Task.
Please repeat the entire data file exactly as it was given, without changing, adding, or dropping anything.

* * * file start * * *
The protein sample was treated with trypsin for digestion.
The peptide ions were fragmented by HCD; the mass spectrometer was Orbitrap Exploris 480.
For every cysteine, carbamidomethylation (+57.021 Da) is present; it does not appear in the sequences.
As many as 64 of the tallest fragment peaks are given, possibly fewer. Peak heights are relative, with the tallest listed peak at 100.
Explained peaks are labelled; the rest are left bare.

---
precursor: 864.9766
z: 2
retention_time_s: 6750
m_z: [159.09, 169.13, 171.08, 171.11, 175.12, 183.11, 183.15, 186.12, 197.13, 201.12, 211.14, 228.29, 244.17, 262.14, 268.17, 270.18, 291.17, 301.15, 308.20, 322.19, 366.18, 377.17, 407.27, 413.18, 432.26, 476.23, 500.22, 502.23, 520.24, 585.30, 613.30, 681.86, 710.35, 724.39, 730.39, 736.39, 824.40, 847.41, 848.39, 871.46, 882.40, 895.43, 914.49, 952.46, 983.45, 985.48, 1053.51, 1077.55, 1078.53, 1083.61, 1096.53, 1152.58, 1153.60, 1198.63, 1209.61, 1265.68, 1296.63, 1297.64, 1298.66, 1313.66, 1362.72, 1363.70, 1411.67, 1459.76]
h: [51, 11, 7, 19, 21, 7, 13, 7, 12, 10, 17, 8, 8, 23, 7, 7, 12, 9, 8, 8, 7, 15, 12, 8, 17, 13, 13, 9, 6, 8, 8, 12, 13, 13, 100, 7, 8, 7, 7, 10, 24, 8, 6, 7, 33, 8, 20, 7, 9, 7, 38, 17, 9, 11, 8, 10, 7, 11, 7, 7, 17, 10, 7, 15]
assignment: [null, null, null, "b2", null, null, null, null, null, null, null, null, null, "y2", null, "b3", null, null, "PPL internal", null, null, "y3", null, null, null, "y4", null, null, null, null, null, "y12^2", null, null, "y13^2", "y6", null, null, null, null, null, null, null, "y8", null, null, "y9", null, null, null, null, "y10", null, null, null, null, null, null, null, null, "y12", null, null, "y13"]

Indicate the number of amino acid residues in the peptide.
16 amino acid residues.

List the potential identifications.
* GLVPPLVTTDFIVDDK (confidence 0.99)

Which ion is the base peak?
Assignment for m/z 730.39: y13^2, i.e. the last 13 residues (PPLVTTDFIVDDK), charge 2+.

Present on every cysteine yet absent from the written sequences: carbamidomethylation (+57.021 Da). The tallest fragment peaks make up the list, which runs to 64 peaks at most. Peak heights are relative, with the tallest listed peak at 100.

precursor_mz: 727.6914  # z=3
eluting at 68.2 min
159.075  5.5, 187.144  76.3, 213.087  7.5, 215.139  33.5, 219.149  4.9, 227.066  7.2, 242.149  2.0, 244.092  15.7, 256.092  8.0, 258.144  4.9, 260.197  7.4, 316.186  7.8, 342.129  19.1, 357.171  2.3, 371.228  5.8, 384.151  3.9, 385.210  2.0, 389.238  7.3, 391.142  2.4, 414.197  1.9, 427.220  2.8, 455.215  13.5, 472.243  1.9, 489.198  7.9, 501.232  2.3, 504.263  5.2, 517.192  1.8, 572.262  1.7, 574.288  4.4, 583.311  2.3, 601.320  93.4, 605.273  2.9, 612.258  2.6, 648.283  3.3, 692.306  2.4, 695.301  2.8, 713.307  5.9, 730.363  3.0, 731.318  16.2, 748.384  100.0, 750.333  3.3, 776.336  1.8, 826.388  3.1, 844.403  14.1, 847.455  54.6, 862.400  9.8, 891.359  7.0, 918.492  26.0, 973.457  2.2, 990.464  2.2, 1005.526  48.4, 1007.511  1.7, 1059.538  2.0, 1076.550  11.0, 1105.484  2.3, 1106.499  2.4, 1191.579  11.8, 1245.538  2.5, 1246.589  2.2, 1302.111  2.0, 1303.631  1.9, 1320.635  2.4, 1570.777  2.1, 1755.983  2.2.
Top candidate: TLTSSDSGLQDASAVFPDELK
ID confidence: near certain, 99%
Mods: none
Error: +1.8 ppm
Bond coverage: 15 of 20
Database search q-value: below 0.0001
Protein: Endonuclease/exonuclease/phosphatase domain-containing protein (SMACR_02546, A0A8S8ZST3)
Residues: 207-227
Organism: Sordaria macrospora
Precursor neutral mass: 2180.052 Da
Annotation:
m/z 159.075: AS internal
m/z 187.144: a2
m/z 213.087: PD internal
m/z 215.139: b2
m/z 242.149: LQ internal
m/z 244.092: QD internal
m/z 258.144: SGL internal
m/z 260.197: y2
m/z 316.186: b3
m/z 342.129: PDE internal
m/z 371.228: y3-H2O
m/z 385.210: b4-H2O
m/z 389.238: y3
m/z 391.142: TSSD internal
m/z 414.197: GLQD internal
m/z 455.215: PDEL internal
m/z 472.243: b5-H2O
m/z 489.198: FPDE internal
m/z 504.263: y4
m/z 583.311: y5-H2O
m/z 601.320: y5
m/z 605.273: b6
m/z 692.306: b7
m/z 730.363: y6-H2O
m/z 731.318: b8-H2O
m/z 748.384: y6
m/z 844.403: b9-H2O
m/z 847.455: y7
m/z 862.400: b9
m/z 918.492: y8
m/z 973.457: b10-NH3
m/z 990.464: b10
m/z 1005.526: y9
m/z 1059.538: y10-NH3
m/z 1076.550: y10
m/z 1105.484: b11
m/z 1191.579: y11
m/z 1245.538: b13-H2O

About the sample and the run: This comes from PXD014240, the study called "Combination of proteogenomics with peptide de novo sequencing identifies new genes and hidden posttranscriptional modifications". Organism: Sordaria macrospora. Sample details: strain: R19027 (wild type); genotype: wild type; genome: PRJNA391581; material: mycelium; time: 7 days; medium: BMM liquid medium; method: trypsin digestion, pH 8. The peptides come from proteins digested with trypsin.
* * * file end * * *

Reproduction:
The protein sample was treated with trypsin for digestion.
The peptide ions were fragmented by HCD; the mass spectrometer was Orbitrap Exploris 480.
For every cysteine, carbamidomethylation (+57.021 Da) is present; it does not appear in the sequences.
As many as 64 of the tallest fragment peaks are given, possibly fewer. Peak heights are relative, with the tallest listed peak at 100.
Explained peaks are labelled; the rest are left bare.

---
precursor: 864.9766
z: 2
retention_time_s: 6750
m_z: [159.09, 169.13, 171.08, 171.11, 175.12, 183.11, 183.15, 186.12, 197.13, 201.12, 211.14, 228.29, 244.17, 262.14, 268.17, 270.18, 291.17, 301.15, 308.20, 322.19, 366.18, 377.17, 407.27, 413.18, 432.26, 476.23, 500.22, 502.23, 520.24, 585.30, 613.30, 681.86, 710.35, 724.39, 730.39, 736.39, 824.40, 847.41, 848.39, 871.46, 882.40, 895.43, 914.49, 952.46, 983.45, 985.48, 1053.51, 1077.55, 1078.53, 1083.61, 1096.53, 1152.58, 1153.60, 1198.63, 1209.61, 1265.68, 1296.63, 1297.64, 1298.66, 1313.66, 1362.72, 1363.70, 1411.67, 1459.76]
h: [51, 11, 7, 19, 21, 7, 13, 7, 12, 10, 17, 8, 8, 23, 7, 7, 12, 9, 8, 8, 7, 15, 12, 8, 17, 13, 13, 9, 6, 8, 8, 12, 13, 13, 100, 7, 8, 7, 7, 10, 24, 8, 6, 7, 33, 8, 20, 7, 9, 7, 38, 17, 9, 11, 8, 10, 7, 11, 7, 7, 17, 10, 7, 15]
assignment: [null, null, null, "b2", null, null, null, null, null, null, null, null, null, "y2", null, "b3", null, null, "PPL internal", null, null, "y3", null, null, null, "y4", null, null, null, null, null, "y12^2", null, null, "y13^2", "y6", null, null, null, null, null, null, null, "y8", null, null, "y9", null, null, null, null, "y10", null, null, null, null, null, null, null, null, "y12", null, null, "y13"]

Indicate the number of amino acid residues in the peptide.
16 amino acid residues.

List the potential identifications.
* GLVPPLVTTDFIVDDK (confidence 0.99)

Which ion is the base peak?
Assignment for m/z 730.39: y13^2, i.e. the last 13 residues (PPLVTTDFIVDDK), charge 2+.

Present on every cysteine yet absent from the written sequences: carbamidomethylation (+57.021 Da). The tallest fragment peaks make up the list, which runs to 64 peaks at most. Peak heights are relative, with the tallest listed peak at 100.

precursor_mz: 727.6914  # z=3
eluting at 68.2 min
159.075  5.5, 187.144  76.3, 213.087  7.5, 215.139  33.5, 219.149  4.9, 227.066  7.2, 242.149  2.0, 244.092  15.7, 256.092  8.0, 258.144  4.9, 260.197  7.4, 316.186  7.8, 342.129  19.1, 357.171  2.3, 371.228  5.8, 384.151  3.9, 385.210  2.0, 389.238  7.3, 391.142  2.4, 414.197  1.9, 427.220  2.8, 455.215  13.5, 472.243  1.9, 489.198  7.9, 501.232  2.3, 504.263  5.2, 517.192  1.8, 572.262  1.7, 574.288  4.4, 583.311  2.3, 601.320  93.4, 605.273  2.9, 612.258  2.6, 648.283  3.3, 692.306  2.4, 695.301  2.8, 713.307  5.9, 730.363  3.0, 731.318  16.2, 748.384  100.0, 750.333  3.3, 776.336  1.8, 826.388  3.1, 844.403  14.1, 847.455  54.6, 862.400  9.8, 891.359  7.0, 918.492  26.0, 973.457  2.2, 990.464  2.2, 1005.526  48.4, 1007.511  1.7, 1059.538  2.0, 1076.550  11.0, 1105.484  2.3, 1106.499  2.4, 1191.579  11.8, 1245.538  2.5, 1246.589  2.2, 1302.111  2.0, 1303.631  1.9, 1320.635  2.4, 1570.777  2.1, 1755.983  2.2.
Top candidate: TLTSSDSGLQDASAVFPDELK
ID confidence: near certain, 99%
Mods: none
Error: +1.8 ppm
Bond coverage: 15 of 20
Database search q-value: below 0.0001
Protein: Endonuclease/exonuclease/phosphatase domain-containing protein (SMACR_02546, A0A8S8ZST3)
Residues: 207-227
Organism: Sordaria macrospora
Precursor neutral mass: 2180.052 Da
Annotation:
m/z 159.075: AS internal
m/z 187.144: a2
m/z 213.087: PD internal
m/z 215.139: b2
m/z 242.149: LQ internal
m/z 244.092: QD internal
m/z 258.144: SGL internal
m/z 260.197: y2
m/z 316.186: b3
m/z 342.129: PDE internal
m/z 371.228: y3-H2O
m/z 385.210: b4-H2O
m/z 389.238: y3
m/z 391.142: TSSD internal
m/z 414.197: GLQD internal
m/z 455.215: PDEL internal
m/z 472.243: b5-H2O
m/z 489.198: FPDE internal
m/z 504.263: y4
m/z 583.311: y5-H2O
m/z 601.320: y5
m/z 605.273: b6
m/z 692.306: b7
m/z 730.363: y6-H2O
m/z 731.318: b8-H2O
m/z 748.384: y6
m/z 844.403: b9-H2O
m/z 847.455: y7
m/z 862.400: b9
m/z 918.492: y8
m/z 973.457: b10-NH3
m/z 990.464: b10
m/z 1005.526: y9
m/z 1059.538: y10-NH3
m/z 1076.550: y10
m/z 1105.484: b11
m/z 1191.579: y11
m/z 1245.538: b13-H2O

About the sample and the run: This comes from PXD014240, the study called "Combination of proteogenomics with peptide de novo sequencing identifies new genes and hidden posttranscriptional modifications". Organism: Sordaria macrospora. Sample details: strain: R19027 (wild type); genotype: wild type; genome: PRJNA391581; material: mycelium; time: 7 days; medium: BMM liquid medium; method: trypsin digestion, pH 8. The peptides come from proteins digested with trypsin.